Etymology
Advertisement
farm-house (n.)
also farmhouse, "principal dwelling-house of a farm," 1590s, from farm (n.) + house (n.).
Related entries & more 
Advertisement
farming (n.)
1590s, "action of farming out, practice of letting or leasing taxes, etc., for collection," verbal noun from farm (v.). Meaning "business of cultivating land, husbandry" is attested by 1733.
Related entries & more 
farmstead (n.)
"collection of buildings belonging to a farm," 1785, from farm (n.) + stead (n.).
Related entries & more 
faro (n.)
18th century gambling game with cards, 1726, sometimes said to be altered from pharaoh, perhaps his image was on one of the cards, but early descriptions of the game give no indication of this and it seems to have been played with a standard deck.
Related entries & more 
Advertisement
Faroese (n.)
also Faeroese, 1816, from the Faroe islands, at the ends of the North Sea, literally "sheep-islands," from Faroese Føroyar, from før "sheep" + oy (plural oyar) "island."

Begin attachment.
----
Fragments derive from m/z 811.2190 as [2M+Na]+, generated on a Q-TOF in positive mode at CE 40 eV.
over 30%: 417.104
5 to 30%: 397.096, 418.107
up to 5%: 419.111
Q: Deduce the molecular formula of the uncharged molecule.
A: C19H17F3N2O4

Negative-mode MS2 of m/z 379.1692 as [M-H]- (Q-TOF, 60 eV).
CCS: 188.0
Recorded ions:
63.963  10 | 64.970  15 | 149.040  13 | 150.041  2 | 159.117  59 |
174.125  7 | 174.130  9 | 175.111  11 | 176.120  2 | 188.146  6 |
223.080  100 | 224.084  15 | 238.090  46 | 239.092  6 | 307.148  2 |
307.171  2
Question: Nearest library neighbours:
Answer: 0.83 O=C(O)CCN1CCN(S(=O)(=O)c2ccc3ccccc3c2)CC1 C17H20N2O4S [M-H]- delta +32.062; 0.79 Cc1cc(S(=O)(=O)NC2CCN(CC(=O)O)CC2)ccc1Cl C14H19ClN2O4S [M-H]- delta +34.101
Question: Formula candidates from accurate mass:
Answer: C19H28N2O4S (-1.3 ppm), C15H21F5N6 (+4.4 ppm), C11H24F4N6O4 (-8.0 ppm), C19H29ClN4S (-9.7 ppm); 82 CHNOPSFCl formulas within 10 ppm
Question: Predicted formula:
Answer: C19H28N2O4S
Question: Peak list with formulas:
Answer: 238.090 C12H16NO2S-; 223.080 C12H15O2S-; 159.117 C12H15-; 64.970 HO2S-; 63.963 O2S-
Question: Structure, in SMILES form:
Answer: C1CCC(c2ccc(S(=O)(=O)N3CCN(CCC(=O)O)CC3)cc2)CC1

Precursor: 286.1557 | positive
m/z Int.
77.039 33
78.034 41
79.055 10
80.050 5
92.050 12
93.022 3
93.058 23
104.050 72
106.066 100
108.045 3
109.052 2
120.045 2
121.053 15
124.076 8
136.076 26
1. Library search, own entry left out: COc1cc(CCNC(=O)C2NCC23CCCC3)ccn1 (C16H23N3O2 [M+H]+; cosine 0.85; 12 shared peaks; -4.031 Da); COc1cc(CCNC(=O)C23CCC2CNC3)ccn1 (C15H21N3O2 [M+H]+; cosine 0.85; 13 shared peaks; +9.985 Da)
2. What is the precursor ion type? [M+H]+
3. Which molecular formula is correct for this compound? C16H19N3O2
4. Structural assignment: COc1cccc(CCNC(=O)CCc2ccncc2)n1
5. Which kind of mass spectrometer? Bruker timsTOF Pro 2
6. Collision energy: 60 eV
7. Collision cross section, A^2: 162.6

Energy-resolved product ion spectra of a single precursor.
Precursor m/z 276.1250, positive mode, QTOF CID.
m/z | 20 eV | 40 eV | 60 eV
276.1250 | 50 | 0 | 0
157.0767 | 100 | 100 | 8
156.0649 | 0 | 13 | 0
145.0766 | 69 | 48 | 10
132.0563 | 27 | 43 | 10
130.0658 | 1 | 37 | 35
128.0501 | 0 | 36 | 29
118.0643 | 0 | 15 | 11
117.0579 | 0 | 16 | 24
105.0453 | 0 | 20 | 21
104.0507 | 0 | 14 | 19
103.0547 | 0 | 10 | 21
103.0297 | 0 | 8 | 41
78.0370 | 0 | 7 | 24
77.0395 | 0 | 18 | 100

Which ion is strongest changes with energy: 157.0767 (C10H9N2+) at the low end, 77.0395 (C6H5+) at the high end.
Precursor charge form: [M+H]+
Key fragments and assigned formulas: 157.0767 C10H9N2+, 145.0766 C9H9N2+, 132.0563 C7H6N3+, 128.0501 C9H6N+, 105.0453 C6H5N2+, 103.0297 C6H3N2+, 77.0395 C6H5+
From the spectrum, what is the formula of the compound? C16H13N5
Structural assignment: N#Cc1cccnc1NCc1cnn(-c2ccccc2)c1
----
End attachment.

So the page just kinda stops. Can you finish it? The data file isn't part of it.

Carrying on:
Related entries & more 
far-off (adj.)
also faroff, "distant, remote," 1590s, from adverbial phrase, from far (adv.) + off (adv.).
Related entries & more 
far-out (adj.)
also far out, 1887, "remote, distant;" from adverbial phrase, from far (adv.) + out (adv.). Slang sense of "excellent, wonderful," is from 1954, originally in jazz talk.
Related entries & more 
Farquhar 
surname attested from late 12c., from Gaelic fearchar "very dear one."
Related entries & more 
farrago (n.)

"hodgepodge, a confused mix," 1630s, from Latin farrago "medley, mixed fodder, mix of grains for animal feed," from far "grain" (see farina).

Related entries & more 

Page 24